Pounds of beef sold is a key number for cattlemen. Late calvers the cows that drag out the calving season, may cost producers more than extra work and management, they may actually be costing dollars. Standardized Performance Analysis (SPA) has been around for decades. This tool helps determine what the actual costs to raise a calf from breeding to weaning. Many producers create a budget for marketing and financing purposes, but SPA calculates the real, final costs.
In early 2017 cattle producers were frustrated by price levels below where fundamental indications suggested they could be. In recent weeks the cash and futures prices have moved higher, finally providing an opportunity for producers wanting solid price protection across different cattle sectors. It may also be a time for any hedgers that implemented protection strategies early in the year to revisit coverage and perhaps roll up to higher floor prices or lock in higher price levels available now.
Two methods of measuring farm income are used and reported on by the United States Department of Agriculture (USDA) and other reporting sources, Net Cash Farm Income and Net Farm Income. While the two use very similar words, the formulas and use of them is different, and should be understood when reading reports regarding one or the other to discuss and understand the current farm income situation.
As family farms and ranches grow, both in dollars handled annually, and the number of individuals involved, a business approach to family and non-family employee management should be considered. This article will focus on hiring and employment policies.
Answering the tough questions about transitioning the operation to the next generation is an important step for farm families. It is also a step that is often missed. “It’s family, it will all work itself out” is a common myth believed by fathers, sons, moms and daughters. This perception sets the family up for discord, unfavorable work conditions and the failure of the operation to pass to the next generation. Those three situations are rarely the goals the family has for personal relationships or the business.
Income tax season is a favorite for producers near and far (note the level of sarcasm in this statement). While it is a time to collect all the forms mailed to you, review all the forms you need to mail out and determine taxable income and deductible expenses, it is also a good time to evaluate the profitability of your operation.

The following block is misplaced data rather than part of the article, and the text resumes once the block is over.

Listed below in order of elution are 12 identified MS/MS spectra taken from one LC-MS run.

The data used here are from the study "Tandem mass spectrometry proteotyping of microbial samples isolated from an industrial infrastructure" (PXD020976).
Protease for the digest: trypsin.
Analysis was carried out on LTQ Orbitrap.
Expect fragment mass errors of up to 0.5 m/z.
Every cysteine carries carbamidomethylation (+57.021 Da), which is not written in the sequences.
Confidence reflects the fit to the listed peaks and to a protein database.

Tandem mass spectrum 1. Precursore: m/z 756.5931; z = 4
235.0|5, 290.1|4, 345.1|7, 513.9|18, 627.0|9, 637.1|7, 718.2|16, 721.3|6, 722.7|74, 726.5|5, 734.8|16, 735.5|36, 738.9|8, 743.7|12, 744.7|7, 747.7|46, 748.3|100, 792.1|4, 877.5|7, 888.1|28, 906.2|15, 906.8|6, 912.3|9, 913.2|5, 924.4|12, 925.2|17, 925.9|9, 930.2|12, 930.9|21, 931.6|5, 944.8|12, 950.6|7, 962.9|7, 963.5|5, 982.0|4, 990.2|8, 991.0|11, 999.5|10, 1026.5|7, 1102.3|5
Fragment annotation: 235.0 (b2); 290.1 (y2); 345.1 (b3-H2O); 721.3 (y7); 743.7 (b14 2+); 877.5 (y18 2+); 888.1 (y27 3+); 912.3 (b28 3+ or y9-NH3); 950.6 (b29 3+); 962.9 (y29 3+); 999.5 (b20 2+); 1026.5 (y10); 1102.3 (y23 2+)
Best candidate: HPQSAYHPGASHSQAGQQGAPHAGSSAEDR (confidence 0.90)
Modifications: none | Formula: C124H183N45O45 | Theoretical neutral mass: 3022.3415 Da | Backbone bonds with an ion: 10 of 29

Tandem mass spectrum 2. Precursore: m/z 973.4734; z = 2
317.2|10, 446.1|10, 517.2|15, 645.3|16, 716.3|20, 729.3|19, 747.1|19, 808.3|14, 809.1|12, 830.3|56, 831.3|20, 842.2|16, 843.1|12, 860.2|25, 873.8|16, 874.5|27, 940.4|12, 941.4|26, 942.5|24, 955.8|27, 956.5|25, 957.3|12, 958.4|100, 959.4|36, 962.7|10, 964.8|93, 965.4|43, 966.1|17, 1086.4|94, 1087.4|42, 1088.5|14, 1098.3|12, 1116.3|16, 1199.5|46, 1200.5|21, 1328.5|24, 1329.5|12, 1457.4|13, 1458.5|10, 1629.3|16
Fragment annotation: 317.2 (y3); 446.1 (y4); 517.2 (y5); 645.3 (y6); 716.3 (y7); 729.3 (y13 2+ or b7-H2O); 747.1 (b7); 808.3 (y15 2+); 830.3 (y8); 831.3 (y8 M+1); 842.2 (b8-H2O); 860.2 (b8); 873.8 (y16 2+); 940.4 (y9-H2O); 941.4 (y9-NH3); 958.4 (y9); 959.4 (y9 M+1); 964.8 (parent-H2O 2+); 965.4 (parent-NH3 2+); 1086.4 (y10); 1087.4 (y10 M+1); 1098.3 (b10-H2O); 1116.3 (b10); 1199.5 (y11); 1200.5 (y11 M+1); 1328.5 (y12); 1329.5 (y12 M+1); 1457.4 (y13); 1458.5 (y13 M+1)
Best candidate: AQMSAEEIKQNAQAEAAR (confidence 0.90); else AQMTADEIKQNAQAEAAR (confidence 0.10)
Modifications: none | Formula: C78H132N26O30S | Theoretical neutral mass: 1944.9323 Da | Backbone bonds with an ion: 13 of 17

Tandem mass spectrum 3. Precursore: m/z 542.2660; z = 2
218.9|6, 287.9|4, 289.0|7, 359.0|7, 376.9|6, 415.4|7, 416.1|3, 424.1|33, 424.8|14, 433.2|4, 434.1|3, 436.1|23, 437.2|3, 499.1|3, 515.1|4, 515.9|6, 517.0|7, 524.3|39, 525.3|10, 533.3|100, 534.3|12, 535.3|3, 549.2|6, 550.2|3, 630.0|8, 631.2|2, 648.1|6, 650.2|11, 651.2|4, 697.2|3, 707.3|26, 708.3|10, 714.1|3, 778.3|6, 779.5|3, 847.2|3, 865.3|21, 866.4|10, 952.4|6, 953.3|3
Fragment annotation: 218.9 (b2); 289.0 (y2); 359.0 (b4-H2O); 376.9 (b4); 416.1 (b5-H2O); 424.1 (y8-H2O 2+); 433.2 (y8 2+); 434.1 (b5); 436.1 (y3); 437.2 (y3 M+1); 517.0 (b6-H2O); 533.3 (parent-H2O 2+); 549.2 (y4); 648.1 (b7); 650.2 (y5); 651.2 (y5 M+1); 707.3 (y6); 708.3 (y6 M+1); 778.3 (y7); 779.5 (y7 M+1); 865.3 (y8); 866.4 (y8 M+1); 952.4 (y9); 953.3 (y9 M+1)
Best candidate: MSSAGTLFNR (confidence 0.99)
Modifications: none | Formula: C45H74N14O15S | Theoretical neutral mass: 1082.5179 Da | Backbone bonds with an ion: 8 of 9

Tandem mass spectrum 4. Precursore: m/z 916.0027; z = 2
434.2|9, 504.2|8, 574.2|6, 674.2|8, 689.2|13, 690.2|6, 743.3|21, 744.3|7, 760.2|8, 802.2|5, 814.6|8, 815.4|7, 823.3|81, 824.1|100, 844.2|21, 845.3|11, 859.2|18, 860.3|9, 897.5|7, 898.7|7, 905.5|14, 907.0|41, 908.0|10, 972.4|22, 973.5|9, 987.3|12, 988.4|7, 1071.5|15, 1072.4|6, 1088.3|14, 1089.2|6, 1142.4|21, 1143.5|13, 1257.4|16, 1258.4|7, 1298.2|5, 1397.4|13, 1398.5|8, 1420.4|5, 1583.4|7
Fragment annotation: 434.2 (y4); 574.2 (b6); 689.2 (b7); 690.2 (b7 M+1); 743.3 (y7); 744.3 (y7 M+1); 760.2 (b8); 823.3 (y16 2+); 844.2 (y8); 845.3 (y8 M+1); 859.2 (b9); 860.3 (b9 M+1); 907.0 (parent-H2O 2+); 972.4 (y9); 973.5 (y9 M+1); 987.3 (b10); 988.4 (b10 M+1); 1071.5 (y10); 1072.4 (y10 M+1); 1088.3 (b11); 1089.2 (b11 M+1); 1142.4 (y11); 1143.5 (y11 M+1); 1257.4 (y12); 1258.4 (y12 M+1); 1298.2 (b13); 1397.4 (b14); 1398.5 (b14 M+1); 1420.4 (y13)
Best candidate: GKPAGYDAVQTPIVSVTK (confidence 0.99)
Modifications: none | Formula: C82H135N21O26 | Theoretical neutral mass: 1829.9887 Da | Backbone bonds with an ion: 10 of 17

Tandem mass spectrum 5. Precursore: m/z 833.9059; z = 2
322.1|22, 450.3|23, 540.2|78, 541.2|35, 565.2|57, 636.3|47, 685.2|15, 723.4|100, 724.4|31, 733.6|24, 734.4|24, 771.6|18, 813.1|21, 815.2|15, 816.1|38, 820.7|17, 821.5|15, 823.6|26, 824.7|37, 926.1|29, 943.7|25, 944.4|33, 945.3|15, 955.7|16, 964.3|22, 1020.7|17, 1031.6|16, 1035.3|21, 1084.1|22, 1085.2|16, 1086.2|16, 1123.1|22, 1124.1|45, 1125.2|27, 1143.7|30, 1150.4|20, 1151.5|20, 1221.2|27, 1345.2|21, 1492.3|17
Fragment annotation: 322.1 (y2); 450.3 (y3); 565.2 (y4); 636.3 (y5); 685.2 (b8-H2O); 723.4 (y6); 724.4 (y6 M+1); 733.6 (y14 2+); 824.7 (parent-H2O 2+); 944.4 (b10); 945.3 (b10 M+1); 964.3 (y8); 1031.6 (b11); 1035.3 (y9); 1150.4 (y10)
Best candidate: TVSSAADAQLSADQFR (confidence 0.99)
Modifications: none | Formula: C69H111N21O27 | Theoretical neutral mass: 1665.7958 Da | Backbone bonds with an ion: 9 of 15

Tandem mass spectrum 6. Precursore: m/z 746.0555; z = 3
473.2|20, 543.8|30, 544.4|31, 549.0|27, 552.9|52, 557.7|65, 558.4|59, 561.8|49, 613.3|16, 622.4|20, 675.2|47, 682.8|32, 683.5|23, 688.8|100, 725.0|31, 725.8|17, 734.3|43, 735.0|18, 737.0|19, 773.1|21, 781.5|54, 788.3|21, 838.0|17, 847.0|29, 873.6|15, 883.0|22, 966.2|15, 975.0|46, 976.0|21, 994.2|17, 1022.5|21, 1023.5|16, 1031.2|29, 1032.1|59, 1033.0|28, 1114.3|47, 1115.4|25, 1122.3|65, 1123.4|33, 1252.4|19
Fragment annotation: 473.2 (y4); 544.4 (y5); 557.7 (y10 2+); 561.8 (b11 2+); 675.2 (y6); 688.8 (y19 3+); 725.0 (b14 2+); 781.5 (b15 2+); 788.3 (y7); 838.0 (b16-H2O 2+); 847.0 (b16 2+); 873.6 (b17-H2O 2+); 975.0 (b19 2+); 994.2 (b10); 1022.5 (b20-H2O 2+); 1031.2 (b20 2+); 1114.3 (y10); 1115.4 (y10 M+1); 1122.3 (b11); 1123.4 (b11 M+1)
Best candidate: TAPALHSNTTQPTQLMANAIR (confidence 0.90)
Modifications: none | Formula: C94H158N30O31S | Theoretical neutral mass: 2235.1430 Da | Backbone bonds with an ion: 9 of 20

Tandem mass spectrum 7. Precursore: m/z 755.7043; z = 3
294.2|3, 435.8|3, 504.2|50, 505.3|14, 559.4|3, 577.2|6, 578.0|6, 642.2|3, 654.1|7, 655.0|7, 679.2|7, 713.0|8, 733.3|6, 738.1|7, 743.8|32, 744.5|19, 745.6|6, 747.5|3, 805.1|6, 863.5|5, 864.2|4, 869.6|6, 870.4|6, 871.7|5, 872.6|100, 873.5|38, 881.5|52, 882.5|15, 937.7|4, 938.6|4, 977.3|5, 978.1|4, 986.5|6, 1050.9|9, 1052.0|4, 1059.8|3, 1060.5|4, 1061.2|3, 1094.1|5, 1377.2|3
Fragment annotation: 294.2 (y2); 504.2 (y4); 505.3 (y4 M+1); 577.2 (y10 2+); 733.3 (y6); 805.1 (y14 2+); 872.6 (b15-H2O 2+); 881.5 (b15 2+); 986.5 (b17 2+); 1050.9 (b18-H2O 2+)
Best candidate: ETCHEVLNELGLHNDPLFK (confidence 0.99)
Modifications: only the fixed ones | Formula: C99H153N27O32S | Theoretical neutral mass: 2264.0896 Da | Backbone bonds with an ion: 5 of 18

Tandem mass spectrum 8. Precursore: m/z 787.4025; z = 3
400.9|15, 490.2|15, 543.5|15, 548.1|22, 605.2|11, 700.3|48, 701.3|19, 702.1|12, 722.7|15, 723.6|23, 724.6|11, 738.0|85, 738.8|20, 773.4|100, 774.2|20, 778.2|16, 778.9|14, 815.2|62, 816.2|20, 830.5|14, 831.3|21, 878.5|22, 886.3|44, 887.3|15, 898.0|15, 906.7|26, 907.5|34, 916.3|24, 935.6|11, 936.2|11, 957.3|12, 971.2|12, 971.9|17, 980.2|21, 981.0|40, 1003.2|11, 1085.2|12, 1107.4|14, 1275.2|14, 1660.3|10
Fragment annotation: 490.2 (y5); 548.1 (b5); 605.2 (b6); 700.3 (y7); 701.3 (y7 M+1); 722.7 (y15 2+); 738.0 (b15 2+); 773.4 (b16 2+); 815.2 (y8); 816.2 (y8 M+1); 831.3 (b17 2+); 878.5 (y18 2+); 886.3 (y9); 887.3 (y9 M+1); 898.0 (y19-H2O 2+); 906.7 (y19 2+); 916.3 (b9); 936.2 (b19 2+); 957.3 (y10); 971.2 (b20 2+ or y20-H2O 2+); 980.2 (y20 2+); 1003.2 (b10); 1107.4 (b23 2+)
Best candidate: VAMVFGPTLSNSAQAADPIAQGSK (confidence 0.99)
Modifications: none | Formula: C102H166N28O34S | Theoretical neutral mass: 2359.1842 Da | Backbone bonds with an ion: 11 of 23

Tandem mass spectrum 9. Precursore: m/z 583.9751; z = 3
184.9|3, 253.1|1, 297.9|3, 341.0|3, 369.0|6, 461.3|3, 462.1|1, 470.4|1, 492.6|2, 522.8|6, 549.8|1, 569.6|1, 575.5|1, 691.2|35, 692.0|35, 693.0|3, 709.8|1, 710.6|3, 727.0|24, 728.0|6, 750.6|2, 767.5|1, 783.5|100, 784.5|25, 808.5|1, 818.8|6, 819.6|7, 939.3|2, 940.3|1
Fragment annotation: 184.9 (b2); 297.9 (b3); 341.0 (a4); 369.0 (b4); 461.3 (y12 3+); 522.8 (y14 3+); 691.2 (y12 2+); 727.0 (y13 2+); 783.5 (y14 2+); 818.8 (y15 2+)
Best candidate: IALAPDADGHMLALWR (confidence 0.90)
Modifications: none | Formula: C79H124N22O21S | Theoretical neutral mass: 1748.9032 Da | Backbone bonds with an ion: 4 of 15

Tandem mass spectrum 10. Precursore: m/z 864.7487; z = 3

January is behind us, hopefully taking the bitter cold with it. One thing will not move out with the running of the calendar is the need for producers to become better farm managers. The low market price trend is expected to last through 2017, into 2018. Managers will survive, and maybe thrive, based on the decisions and actions they make. Those viewing themselves as “just farmers” may not.
Tax rules and regulations change annually, so it is important for producers and tax professionals to stay up to date. For 2016 there have been some changes to the farmers and ranchers tax guide. This article will highlight the majority of the 2016 updates.
Depreciation is an important part of keeping records in agriculture. Depreciation is a reduction in the value of an asset over time, due to wear and tear. Things such as tractors, trailers, etc. all depreciate over time. Depreciation is also a way to make an income tax deduction to recover the cost of qualifying assets. Careful consideration of how to report tax depreciation helps producers comply with IRS regulations and can result in a reduction of income taxes paid.
During 2016 cattle prices continued to decline from highs observed in 2014 and 2015. There was continued expansion of cattle inventory levels in 2016, ample feed availability (which contributed to heavier slaughter weights), and expanded supplies of competing meats (such as pork). Early in the year is a good time to assess what those changes mean for price levels and basis expectations to help implement a cattle marketing plan.